24 Aug 3 Signs Your Child May Have Expressive Language Disorder
Language is a fundamental part of childhood and growth; as children learn to communicate and express themselves, they form friendships and come to understand their own personalities and interests. Expressive language disorders can prevent your child from being able to transfer their thoughts into words in a functional way, inhibiting social skills development and causing stress in daily life. If your son or daughter is exhibiting any of the following three signs, they may have one of the many speech and language disorders in existence today.
- They speak vaguely. Those with expressive language disorders struggle to find descriptive words; at home, they may use the words “stuff” and “things” noticeably often. At school, they may simply repeat the teacher or their peers rather than forming their own original sentences. This is because children with expressive language disorders generally have below-average vocabulary skills and choose to instead rely on phrases they are familiar with.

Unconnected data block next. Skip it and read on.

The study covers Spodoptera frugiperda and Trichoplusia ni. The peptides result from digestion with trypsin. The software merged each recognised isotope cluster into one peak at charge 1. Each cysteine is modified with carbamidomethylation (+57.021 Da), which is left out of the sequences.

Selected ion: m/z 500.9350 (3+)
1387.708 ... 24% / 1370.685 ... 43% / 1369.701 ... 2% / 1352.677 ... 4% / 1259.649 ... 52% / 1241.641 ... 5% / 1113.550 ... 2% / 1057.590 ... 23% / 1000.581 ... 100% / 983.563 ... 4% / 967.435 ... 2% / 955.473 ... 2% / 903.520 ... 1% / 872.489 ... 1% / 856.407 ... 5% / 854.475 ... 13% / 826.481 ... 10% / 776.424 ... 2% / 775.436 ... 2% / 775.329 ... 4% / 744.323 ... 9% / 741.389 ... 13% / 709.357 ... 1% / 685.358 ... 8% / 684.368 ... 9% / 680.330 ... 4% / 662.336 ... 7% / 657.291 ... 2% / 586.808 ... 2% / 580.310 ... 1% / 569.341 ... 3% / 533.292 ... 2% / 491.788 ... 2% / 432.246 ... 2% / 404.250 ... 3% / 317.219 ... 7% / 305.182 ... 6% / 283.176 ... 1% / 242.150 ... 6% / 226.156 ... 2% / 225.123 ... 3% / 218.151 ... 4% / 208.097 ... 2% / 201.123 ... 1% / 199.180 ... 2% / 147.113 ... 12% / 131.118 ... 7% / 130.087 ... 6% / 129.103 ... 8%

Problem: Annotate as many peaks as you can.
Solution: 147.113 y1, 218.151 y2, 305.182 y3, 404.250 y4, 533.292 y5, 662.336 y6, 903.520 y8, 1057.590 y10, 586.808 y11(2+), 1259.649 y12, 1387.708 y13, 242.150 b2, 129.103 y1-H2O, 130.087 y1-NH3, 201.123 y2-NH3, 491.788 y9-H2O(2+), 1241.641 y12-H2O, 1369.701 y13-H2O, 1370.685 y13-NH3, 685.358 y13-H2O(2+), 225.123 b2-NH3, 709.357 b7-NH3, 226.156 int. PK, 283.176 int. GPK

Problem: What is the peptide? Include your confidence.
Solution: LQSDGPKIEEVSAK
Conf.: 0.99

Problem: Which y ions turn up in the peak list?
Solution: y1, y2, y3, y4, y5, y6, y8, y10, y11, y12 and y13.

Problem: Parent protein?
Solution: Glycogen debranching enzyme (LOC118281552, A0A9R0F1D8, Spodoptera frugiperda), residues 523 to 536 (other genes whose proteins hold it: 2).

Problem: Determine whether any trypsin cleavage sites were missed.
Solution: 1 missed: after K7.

- They are very quiet. You may notice that your child doesn’t seem to speak with their friends much (or may not have very many friends at all), and teachers may say that they rarely contribute in the classroom. Being unable to express themselves forces your child to avoid the risk all together as they choose to become more withdrawn and silent rather than experience the frustration and embarrassment that may come with trying to communicate.
- They are hard to understand. At home, the signs may include rapt attention in a book you’re reading to them, but the inability to talk coherently about it. At school, your child may frequently leave out essential words like pronouns and verbs, making their efforts to communicate confusing and unintelligible.
Watching your child struggle with something you cannot help them with is one of the most difficult parts of parenthood. Luckily, there is hope. Speech therapy for children is available to those of all ages, provided a proper diagnosis is made. With over 145,000 speech-language pathologists working in the U.S., you’ll be sure to find someone your child feels comfortable with. Before you know it, your child will be gaining confidence, making friends, and improving at school.